m
Recent Posts
Connect with:
Thursday / November 14.
HomemiprofilesFREIGEIST For BIG Heads

FREIGEIST For BIG Heads

How many men are there in the world with big heads?

Plenty, according to Freigeist!

Over six years the German brand which is owned by Eschenbach Optik, has grown a strong following by designing and manufacturing eyewear for this market. mivision spoke to Freigeist’s lead designer Viktor Kammerer and brand manager Manuel Kummert to find out the story.

It’s all good news for people with big heads – on average, they tend to be more intelligent1 and more likely to maintain better cognition as they age than those with smaller heads.2 And, if they’re male, they’ve got access to stylish, contemporary glasses, thanks to Freigeist.

I seek my inspiration for frames by following trends in architecture and fashion…

Freigeist was developed to meet the needs of men with larger size heads in 2013 and the brand has been focussed on this niche market ever since. Its frames are minimalist in design, and manufactured with precision, in head sizes from 57–64.

“Men with bigger heads who try to get away with wearing ill-fitting eyewear experience discomfort, their glasses may slip down their noses, and the optics may not be optimised,” said brand manager Manuel Kummert.

“We wanted to come up with a frame design that provides them with confidence and comfort. That combines contemporary design, with the highest production qualities.”

“Our customers love our frames because of the stunning aesthetics, the highly technical componentry and our quality manufacturing processes.”

Lead designer Victor Kammerer has worked as an industrial designer for 30 years, ten of which were spent designing office furniture and writing implements before moving into eyewear.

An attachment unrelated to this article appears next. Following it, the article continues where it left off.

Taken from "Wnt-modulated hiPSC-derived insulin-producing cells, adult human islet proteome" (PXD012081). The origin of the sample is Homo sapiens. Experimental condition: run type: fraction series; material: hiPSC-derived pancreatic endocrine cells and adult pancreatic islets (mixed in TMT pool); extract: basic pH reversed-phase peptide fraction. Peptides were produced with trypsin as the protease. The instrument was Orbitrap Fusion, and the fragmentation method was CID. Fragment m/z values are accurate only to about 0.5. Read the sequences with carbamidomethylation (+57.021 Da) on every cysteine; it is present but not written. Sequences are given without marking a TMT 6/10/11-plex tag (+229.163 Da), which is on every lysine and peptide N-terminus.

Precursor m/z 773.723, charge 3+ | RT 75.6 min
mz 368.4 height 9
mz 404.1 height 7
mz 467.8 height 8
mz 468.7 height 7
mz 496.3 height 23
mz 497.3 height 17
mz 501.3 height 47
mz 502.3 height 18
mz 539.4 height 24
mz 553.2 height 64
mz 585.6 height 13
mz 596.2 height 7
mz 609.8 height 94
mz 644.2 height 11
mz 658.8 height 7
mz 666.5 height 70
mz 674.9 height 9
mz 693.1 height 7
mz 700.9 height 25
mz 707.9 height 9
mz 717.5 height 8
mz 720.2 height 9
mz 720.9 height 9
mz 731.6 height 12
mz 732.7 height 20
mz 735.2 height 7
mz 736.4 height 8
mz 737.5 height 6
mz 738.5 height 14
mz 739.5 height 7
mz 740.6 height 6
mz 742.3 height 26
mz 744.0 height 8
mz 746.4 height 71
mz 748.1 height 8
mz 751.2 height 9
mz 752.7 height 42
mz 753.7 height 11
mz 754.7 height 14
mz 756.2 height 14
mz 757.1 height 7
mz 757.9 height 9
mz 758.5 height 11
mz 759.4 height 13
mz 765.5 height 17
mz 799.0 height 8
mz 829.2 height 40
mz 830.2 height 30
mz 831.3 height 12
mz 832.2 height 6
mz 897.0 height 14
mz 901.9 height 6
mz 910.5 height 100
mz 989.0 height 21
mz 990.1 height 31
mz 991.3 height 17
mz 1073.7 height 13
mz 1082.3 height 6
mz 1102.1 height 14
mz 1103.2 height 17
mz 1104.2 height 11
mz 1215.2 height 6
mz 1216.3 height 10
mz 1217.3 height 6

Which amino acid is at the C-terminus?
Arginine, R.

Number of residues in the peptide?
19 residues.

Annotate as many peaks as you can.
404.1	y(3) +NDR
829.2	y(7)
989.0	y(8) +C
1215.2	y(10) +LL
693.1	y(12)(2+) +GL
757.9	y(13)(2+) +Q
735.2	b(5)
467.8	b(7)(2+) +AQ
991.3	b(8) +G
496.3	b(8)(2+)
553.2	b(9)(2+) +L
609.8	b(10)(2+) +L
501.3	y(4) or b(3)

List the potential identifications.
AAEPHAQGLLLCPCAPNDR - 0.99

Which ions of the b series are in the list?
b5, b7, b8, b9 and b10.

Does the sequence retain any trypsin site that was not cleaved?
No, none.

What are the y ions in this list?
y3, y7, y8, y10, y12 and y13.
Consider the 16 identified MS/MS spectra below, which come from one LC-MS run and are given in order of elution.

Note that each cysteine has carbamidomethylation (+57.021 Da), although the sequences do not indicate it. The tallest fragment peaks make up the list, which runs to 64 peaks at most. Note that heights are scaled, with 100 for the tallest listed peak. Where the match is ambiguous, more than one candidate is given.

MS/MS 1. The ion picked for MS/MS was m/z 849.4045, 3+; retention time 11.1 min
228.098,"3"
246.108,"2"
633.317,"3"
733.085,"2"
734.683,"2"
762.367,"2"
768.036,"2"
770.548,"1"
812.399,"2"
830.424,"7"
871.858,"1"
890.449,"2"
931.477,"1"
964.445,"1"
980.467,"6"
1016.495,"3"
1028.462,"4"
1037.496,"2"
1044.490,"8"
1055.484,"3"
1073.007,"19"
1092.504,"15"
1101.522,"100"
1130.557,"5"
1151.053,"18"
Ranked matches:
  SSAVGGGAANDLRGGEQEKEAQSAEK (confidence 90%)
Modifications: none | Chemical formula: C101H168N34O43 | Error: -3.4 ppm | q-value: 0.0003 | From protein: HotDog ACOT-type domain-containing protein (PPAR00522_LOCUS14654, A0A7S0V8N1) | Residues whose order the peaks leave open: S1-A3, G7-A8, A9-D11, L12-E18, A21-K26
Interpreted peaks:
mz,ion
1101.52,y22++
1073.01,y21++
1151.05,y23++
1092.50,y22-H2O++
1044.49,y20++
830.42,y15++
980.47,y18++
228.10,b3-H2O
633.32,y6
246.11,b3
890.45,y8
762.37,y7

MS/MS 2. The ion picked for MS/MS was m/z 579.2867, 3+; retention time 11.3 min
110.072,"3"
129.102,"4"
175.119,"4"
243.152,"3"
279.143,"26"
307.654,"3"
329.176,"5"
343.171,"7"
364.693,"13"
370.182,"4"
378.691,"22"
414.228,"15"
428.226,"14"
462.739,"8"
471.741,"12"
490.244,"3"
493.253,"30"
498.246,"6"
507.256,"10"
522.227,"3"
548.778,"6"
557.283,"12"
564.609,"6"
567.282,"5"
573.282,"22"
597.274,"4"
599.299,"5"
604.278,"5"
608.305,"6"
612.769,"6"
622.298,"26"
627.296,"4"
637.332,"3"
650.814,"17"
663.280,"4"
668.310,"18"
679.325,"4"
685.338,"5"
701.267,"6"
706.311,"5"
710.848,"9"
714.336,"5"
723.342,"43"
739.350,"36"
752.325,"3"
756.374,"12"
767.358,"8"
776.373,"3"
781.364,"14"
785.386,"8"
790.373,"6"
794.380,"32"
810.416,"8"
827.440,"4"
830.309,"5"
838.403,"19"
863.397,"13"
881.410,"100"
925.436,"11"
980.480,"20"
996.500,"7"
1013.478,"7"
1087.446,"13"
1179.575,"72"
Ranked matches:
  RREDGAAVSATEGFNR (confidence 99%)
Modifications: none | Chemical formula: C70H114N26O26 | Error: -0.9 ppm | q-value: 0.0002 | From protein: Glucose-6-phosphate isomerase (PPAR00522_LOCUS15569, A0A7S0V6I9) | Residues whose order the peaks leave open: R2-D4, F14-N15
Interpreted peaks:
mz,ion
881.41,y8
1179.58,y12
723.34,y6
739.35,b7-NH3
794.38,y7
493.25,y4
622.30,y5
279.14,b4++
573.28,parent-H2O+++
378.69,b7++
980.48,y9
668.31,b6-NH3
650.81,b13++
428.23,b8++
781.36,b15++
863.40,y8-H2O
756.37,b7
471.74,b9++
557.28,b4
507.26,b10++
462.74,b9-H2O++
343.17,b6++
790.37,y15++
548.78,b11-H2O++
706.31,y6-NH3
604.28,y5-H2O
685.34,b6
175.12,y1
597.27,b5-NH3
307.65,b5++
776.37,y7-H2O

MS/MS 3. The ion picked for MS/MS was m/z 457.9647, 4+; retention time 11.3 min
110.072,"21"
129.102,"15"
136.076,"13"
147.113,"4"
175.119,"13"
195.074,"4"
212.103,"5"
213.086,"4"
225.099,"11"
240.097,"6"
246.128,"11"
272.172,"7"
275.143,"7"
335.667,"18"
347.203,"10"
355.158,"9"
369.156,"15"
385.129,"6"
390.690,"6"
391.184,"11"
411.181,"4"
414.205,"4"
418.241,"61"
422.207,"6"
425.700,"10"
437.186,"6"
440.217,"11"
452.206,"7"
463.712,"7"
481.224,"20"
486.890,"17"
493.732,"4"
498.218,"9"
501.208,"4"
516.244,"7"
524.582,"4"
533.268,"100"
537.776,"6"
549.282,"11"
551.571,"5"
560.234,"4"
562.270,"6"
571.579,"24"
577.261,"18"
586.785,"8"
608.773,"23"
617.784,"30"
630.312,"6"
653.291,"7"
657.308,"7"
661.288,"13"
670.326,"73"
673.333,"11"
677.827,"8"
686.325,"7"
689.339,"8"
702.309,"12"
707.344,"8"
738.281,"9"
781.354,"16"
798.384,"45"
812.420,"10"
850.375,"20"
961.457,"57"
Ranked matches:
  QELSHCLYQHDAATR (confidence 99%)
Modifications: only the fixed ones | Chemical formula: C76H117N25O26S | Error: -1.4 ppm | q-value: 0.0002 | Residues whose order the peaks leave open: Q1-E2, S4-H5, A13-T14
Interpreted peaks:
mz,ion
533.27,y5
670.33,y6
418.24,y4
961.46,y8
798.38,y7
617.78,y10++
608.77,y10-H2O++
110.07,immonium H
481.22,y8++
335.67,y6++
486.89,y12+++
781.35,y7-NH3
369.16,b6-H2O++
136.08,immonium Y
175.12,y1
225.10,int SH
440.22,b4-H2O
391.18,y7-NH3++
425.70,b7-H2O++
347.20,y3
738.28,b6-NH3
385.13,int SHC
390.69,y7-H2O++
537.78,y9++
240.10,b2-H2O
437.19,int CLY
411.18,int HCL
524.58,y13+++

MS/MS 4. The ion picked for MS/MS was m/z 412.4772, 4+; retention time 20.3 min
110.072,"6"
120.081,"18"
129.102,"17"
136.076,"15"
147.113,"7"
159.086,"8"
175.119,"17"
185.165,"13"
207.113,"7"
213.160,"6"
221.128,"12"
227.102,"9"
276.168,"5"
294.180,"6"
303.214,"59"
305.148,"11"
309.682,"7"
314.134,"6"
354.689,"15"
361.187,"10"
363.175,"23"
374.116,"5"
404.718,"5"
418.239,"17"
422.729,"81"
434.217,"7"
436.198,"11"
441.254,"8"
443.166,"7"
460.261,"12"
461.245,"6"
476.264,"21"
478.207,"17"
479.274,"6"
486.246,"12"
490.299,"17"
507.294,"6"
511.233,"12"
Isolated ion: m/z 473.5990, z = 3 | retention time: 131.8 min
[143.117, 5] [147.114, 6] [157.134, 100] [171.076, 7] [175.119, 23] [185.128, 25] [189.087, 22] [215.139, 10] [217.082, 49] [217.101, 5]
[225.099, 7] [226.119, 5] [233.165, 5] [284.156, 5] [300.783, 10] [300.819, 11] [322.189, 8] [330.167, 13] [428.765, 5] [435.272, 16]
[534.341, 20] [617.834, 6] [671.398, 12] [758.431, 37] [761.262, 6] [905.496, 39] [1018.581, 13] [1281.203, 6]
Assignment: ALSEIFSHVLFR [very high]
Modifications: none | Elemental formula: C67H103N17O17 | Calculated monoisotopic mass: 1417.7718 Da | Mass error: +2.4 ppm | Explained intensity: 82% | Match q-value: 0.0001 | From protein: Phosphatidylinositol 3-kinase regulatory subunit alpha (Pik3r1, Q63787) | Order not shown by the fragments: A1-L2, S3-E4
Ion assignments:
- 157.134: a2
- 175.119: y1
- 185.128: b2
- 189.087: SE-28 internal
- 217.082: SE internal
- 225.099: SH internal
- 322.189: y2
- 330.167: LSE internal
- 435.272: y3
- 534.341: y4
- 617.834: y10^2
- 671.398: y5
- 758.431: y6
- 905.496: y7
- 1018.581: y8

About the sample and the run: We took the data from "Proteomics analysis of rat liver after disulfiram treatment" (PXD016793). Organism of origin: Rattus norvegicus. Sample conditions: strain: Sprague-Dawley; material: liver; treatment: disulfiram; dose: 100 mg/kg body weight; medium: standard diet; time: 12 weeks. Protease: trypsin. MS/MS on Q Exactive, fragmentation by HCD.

ARCHITECTURAL DESIGN

“I have designed eyewear for 20 years now, and have been designing for Freigeist since 2015.

“I seek my inspiration for frames by following trends in architecture and fashion, as well as the broader sphere of industrial design. I’m also very interested in the technical aspects of designing and manufacturing frames and so I closely watch new production and manufacturing techniques and technologies, and draw on these when coming up with new ranges.”

The current collection presents purist masculine designs, manufactured from a variety of materials including wood, carbon, and stainless steel. A creative colour palette offers choice and distinctive looks.

“Our stone and carbon frames are lightweight and made with carbon and beta titanium components which increase wearing comfort. The stone granulated finish creates a unique feel,” said Kammerer. “Our wooden frames really accentuate the beauty of natural materials and the designs of our stainless steel frames reflect the modern architecture of the city – they are reminiscent of towering skyscrapers and modern glass facades,” he said.

One of the most exciting ranges within the collection has been the EOC Freigeist, the outcome of a collaboration between Freigeist and the award-winning structural engineer James O’Callaghan. O’Callaghan, an authority on structural glass, is perhaps best known as the mastermind behind the structural design of Apple’s iconic retail stores.

Each model within the EOC Freigeist range is only available in a limited quantity of 222 throughout the world and each is marked with a unique number.

RETURN TO MINIMALISM

It’s this streamlined architectural approach to design that Kammerer most enjoys and he strongly believes we’ll see more of it right across the eyewear sector in coming months.

“I am expecting a return to minimalism in eyewear in the near future. Our plan is to develop a wider collection of masculine frames with different shapes and materials. The ranges will be thin, light, and minimalistic but the frames will retain the unique features that differentiate our brand from the competitors.”

Freigeist is distributed by European Eyewear. 

Contact: (AUS) 03 8756 0900 

References: 

  1. www.inc.com/jeff-haden/actually-people-with-largerheads- really-do-tend-to-be-smarter-but-not-for-reason-youmight- think.html 
  2. www.theguardian.com/uk/2003/sep/28/research.health